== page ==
Previous findings related to the association between OSA severity and physical performance are generally consistent with our results. In a study by Billings et al.(Billings et al., 2016), a low level of recreational activity such as walking was correlated with greater severity of sleep apnea, defined by using the apnea-hypopnea index, especially in male and obese individuals. Our findings suggest that severity of OSA may contribute to some extent to an increase in the energy cost of walking and lower VO2 at CWR, independent of age, weight, and BMI. This is also supported by a study by Mansukhani et al.(Mansukhani et al., 2013) which offers robust evidence that the severity of sleep-related breathing was associated with the FAC.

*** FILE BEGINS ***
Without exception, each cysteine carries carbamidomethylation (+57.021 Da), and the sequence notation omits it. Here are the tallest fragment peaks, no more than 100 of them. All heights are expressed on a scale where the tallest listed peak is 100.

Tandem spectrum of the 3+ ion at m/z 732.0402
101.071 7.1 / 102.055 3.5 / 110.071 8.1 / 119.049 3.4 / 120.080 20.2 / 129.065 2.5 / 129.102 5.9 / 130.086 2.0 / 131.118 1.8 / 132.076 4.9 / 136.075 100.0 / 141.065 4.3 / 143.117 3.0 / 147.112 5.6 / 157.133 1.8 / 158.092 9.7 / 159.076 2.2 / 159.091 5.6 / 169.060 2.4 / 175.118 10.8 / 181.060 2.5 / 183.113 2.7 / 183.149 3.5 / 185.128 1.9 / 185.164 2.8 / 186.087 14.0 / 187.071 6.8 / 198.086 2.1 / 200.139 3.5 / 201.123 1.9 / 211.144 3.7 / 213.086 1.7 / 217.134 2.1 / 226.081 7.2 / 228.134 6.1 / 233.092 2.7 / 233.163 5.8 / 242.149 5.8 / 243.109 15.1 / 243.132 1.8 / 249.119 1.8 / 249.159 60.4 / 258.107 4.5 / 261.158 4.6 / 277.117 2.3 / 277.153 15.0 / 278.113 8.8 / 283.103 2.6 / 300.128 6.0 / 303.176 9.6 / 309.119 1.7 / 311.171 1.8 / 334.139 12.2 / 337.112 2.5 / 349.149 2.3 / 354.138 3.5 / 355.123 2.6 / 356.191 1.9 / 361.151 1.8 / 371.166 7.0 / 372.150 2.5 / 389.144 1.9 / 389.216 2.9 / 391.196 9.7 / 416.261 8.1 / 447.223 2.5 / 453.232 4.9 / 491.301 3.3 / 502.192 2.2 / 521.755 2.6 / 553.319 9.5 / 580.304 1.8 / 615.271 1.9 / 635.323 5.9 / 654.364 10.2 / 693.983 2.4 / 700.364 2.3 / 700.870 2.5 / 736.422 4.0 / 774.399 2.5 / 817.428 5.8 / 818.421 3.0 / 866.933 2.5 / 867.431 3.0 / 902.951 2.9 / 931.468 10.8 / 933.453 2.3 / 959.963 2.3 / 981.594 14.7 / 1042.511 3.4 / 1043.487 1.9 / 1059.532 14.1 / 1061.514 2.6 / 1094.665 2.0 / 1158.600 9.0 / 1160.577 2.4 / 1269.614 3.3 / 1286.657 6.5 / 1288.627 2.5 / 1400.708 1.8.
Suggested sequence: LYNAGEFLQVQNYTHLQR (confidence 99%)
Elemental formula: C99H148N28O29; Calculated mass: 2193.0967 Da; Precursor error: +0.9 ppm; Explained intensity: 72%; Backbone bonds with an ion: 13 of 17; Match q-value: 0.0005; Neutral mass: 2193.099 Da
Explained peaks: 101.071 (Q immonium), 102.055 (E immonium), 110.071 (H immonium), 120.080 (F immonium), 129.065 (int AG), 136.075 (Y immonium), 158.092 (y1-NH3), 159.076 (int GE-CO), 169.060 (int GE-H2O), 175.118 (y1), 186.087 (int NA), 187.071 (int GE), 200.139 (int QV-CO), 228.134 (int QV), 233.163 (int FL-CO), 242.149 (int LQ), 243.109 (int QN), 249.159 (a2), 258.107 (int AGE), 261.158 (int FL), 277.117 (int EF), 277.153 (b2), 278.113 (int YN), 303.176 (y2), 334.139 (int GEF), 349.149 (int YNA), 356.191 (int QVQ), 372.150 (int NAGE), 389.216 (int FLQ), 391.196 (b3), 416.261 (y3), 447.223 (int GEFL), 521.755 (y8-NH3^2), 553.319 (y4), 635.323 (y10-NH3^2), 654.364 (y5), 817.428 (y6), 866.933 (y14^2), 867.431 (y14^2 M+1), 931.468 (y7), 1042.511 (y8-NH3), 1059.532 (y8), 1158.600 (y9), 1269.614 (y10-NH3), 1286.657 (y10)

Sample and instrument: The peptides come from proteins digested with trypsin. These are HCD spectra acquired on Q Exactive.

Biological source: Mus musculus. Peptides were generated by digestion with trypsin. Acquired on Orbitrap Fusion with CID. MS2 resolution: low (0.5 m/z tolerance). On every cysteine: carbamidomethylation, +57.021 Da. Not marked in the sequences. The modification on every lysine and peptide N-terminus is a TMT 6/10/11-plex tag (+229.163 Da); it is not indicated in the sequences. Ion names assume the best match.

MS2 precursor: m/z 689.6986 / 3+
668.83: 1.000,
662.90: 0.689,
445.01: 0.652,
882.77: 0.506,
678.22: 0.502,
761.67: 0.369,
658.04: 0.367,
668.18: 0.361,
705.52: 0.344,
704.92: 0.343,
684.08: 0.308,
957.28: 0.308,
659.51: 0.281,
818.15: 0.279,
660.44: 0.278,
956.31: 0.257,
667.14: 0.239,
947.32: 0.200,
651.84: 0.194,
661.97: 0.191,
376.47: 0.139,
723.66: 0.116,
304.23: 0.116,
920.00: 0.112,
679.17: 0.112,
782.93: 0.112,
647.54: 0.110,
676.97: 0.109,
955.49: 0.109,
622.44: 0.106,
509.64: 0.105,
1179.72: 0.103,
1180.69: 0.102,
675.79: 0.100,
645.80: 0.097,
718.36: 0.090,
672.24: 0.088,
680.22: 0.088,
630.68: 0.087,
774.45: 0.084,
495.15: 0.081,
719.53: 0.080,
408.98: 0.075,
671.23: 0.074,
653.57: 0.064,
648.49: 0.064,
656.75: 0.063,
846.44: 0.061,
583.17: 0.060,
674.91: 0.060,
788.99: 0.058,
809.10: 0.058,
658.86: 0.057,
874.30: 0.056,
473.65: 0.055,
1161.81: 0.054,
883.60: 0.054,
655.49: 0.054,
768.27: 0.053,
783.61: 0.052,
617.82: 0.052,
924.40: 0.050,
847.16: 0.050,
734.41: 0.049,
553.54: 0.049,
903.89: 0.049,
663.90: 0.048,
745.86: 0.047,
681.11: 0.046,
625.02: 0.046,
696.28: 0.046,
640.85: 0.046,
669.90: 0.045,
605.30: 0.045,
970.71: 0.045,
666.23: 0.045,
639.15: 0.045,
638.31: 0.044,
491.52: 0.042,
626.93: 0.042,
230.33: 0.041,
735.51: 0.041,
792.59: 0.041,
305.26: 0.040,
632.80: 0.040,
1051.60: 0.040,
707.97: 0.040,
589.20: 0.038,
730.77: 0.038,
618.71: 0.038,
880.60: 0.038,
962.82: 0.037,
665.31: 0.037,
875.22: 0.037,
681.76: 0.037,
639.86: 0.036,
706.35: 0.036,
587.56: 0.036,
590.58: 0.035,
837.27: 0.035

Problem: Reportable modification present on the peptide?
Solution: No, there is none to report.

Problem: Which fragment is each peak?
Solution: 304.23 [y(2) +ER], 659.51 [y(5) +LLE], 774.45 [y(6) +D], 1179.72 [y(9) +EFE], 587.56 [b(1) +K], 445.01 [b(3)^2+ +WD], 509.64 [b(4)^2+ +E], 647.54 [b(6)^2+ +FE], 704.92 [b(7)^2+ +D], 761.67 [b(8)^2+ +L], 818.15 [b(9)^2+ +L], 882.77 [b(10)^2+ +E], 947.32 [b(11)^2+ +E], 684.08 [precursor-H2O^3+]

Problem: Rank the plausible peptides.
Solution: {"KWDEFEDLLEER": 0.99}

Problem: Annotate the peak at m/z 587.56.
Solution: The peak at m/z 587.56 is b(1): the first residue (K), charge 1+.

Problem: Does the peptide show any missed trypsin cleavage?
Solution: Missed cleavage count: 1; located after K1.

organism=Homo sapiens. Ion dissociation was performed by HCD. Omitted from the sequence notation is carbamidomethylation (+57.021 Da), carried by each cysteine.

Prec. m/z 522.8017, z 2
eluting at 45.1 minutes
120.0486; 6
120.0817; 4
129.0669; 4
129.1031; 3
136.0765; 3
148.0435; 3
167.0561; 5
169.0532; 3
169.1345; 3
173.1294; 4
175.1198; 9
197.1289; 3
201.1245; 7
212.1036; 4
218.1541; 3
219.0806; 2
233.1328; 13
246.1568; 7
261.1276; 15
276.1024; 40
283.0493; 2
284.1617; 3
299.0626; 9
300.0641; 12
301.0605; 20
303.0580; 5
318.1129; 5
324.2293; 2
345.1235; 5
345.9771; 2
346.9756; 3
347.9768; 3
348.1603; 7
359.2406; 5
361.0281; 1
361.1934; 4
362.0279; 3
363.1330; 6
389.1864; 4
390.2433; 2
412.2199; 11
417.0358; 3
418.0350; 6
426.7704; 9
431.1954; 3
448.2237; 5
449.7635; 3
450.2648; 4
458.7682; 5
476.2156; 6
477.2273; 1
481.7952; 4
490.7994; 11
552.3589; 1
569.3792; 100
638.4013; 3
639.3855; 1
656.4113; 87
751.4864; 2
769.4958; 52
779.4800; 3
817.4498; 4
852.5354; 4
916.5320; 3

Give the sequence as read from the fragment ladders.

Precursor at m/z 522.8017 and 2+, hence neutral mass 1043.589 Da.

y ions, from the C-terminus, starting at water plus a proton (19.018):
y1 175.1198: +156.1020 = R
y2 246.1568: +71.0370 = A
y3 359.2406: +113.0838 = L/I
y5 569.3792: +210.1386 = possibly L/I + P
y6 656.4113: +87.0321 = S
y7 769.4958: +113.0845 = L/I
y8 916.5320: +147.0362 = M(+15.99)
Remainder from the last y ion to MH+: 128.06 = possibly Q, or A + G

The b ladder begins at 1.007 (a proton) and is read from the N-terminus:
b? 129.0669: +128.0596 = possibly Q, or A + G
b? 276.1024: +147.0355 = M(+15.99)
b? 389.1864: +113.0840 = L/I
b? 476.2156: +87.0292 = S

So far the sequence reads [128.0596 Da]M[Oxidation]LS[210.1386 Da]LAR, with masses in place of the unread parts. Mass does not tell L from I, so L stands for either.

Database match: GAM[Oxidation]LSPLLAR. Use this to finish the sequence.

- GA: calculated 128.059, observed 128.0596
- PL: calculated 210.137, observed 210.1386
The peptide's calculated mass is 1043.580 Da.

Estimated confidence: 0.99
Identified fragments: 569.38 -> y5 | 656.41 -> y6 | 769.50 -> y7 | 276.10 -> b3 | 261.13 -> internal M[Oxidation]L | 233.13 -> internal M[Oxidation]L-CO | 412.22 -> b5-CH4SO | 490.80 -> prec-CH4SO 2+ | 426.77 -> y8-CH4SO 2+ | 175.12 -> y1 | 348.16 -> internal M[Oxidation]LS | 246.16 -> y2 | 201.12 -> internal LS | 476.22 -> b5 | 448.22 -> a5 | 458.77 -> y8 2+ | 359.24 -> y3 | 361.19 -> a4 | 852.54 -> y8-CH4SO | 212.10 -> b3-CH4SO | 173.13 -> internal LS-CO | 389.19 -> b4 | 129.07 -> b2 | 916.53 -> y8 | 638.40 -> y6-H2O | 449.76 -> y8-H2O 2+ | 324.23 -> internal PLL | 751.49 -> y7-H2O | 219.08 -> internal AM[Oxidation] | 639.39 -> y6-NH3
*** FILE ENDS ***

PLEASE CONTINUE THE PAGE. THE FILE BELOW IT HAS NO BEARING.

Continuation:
Our study has a few limitations. First, the cross-sectional design of our study did not allow us to establish a causal relationship. Second, some of the participants in the OSA group were using continuous positive airway pressure (CPAP), which could confound our results. However, there is conflicting evidence on the effects of long-term use of CPAP on exercise capacity. It has been previously reported that nocturnal use of CPAP improves exercise tolerance and dyspnea in obese patients with OSA (Pendharkar et al., 2011). On the contrary, other studies have reported contradictory findings that CPAP treatment did not change peak oxygen consumption (VO2peak). To some extent, our findings may have been influenced by the 20% of patients who were using CPAP. Despite that, the differences between OSA and non-OSA participants in walking speed and mechanical efficiency were significant. However, future research should account for the influence of CPAP. Finally, we accounted for visceral obesity and fat distribution in this study by using weight and BMI as a confounder in the statistical analysis, yet there may be unknown confounders associated with obesity that we did not control for.